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A train journey on the legendary Indian Pacific from Sydney to Perth offers both history as well as beautiful landscapes, written by SANDIP HOR
Just before Christmas every year, Australian rail icon Indian Pacific becomes an Outback Christmas train, spreading the “festive spirit” across Australia covering the transcontinental distance of 4352 km from Sydney to Perth.
For Great Southern Rail, the owner and operator of this legendary train, the annual event is all about thanking the communities along the route for their long standing support. For us, on the other hand, it was about rolling in luxury for 65 hours with Santa Claus and singer Brian McFadden, the Irish born entertainer, on board, performing for his fans in free concerts at wayside stops.
Since colonisation, railway tracks in each Australian state oddly operated on different gauges which meant passengers traversing interstate had to change trains at the borders, making the journey inconvenient and time consuming. However history was made in 1970 when a single gauge track was laid between Sydney and Perth. Considering the distance and the rough geographical terrain in between, you will agree that this was an all-time great feat of engineering. And the date 23 February when the Indian Pacific made its maiden journey across the continent, will remain a red letter day in the annals of Australian Railway. There were huge celebrations along the way on this day, as the Indian Pacific emerged as a symbol of national unity connecting colonies of the east to the west. The name of the train comes from the two great oceans it links, the Indian and the Pacific.
It soon earned the reputation of being one of the planet’s greatest train journeys, providing a rare window into the outback of Australia: from the picture-perfect, lush green Blue Mountains, through the Great Dividing Range, to the salt lakes and sand dunes of South Australia and a passage over the longest stretch of rail track in the world that runs straight, the 478 km across the Nullarbor plain (Nullarbor in Latin means ‘no trees’).
We departed from Sydney’s Central Station at 3 pm and soon the concrete silhouettes were replaced by the shades of green with gum trees on the hillsides and rolling valleys of the BlueMountain region. By late evening, we reached Bathurst in the Central Tablelands of our state and witnessed the first concert of the tour. Brian and his guitarist Robbie were fabulous; within a short time they had the eagerly waiting audience engaged, a large fraction of whom were kids, equally anxious to shake hands with Santa and receive their lolly bag.
This is also an option at Don Bradman’s city, Adelaide which is dotted with colonial buildings, churches, gardens and cricketing ovals. In Adelaide, the concert was held at the Royal Flying Doctor Service (RFDS) hangar at the AdelaideAirport where we had the opportunity to hear some inspiring stories of how RFDS saves life and provides medical support in remote Australia.
As soon as the doors open at Kalgoorlie, many passengers rush to nearby Hay Street lined with vibrant pubs where weary mine workers relax with a beer after a hard day’s work. Tours are available at this gold rich town too, where the discovery of the precious metal in the 1890s heralded a population explosion as fortune seekers from round the globe descended there to cash in on its natural bounty.
At Cook, once a thriving railway settlement, now one of the world’s most isolated outposts, passengers who can bear the extreme desert heat quickly surf through the scattered, lonely buildings, one of them being a wooden cell where prisoners awaiting death sentence were locked in.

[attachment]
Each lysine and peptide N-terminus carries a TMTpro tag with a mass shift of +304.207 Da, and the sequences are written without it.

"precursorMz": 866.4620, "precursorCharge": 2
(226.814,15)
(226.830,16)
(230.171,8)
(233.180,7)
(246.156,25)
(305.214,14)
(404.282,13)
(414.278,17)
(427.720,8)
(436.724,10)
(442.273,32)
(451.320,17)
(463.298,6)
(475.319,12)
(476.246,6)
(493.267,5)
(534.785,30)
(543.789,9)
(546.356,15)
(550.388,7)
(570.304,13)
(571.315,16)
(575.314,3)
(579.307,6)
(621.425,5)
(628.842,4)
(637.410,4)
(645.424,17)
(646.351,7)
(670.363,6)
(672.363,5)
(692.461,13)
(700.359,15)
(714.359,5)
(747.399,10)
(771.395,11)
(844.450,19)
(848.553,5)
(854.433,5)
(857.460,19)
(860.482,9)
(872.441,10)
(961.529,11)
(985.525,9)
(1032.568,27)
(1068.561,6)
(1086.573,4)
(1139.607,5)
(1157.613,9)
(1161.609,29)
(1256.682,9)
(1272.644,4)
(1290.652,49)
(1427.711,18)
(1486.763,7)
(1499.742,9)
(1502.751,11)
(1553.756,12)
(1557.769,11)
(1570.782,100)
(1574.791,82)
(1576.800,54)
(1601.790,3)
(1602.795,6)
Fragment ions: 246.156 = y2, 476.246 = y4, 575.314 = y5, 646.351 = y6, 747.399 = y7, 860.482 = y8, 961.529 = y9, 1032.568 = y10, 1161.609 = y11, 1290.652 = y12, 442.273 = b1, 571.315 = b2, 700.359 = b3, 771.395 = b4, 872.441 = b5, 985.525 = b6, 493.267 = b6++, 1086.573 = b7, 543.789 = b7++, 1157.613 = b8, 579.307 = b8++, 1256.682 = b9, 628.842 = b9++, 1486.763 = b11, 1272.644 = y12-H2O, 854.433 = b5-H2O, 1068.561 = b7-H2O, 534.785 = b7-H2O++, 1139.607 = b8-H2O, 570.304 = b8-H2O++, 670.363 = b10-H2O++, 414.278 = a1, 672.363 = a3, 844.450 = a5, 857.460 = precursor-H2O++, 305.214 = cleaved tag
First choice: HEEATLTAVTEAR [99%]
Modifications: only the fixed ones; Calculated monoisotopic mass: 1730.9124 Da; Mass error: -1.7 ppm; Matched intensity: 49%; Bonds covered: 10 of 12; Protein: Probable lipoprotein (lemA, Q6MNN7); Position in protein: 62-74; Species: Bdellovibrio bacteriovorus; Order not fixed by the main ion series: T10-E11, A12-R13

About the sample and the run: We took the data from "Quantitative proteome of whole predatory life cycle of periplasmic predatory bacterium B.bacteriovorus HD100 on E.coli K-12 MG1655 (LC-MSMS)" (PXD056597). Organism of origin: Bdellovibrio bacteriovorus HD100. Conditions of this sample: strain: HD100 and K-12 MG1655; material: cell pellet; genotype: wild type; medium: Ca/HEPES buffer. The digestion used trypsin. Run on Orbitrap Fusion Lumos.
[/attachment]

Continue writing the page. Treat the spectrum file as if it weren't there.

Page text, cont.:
The Watson stop, located in the middle of nowhere before entering the Nullarbor Plain, had celebrations of a different kind. Here the crowd largely comprised of indigenous people who had travelled hundreds of kilometres from nearby townships to get a feel of the forthcoming festive spirit. Many came the night before and camped. It was nice to see the children of the soil, many of whom did not speak any language other than their own, mingling with the big city dwellers as if some sort of magical reconciliation was taking place. Santa from the North Pole surely felt very hot in the desert temperature, but didn’t mind bearing the heat for a noble cause.
An odyssey with the Indian Pacific comes as a true discovery, with something new and diverse greeting your eyes the moment you throw open the window curtains. At one time it’s the greenery of verdant terrain, which is soon replaced by the spread of yellow grass followed by a red and barren panorama intermittently dotted with pockets of green shrubby. If luck permits you may spot outback wildlife – running kangaroos, resting emus and ferocious dingoes, even Arabian camels. Chasing the sun plunging into the western horizon becomes the highlight of the voyage as the changing colours outside from golden yellow and crimson red to light purple and grey became a feast for the eyes.
The three days of train travel is great to relax and charge your batteries. If at any time the panorama outside gets boring, you can bury your nose in a book or attempt to make new friends by socialising over a drink at the lounge, with fellow travellers from different parts of the world.
As claimed by many, train travel is all about the experience and after getting off at Perth I had no hesitation to give that notion a tick mark, adding the word ‘outstanding’ before experience.
The Indian Pacific
Train Information Indian Pacific departs from both Sydney and Perth twice a week (during high season) and takes 3 days and 3 nights to reach end points.
Perth Information Western Australia’s dynamic capital city is a place to be seen. Stay at Medina Grand close to many of the must see and attractions
Coast to coast by rail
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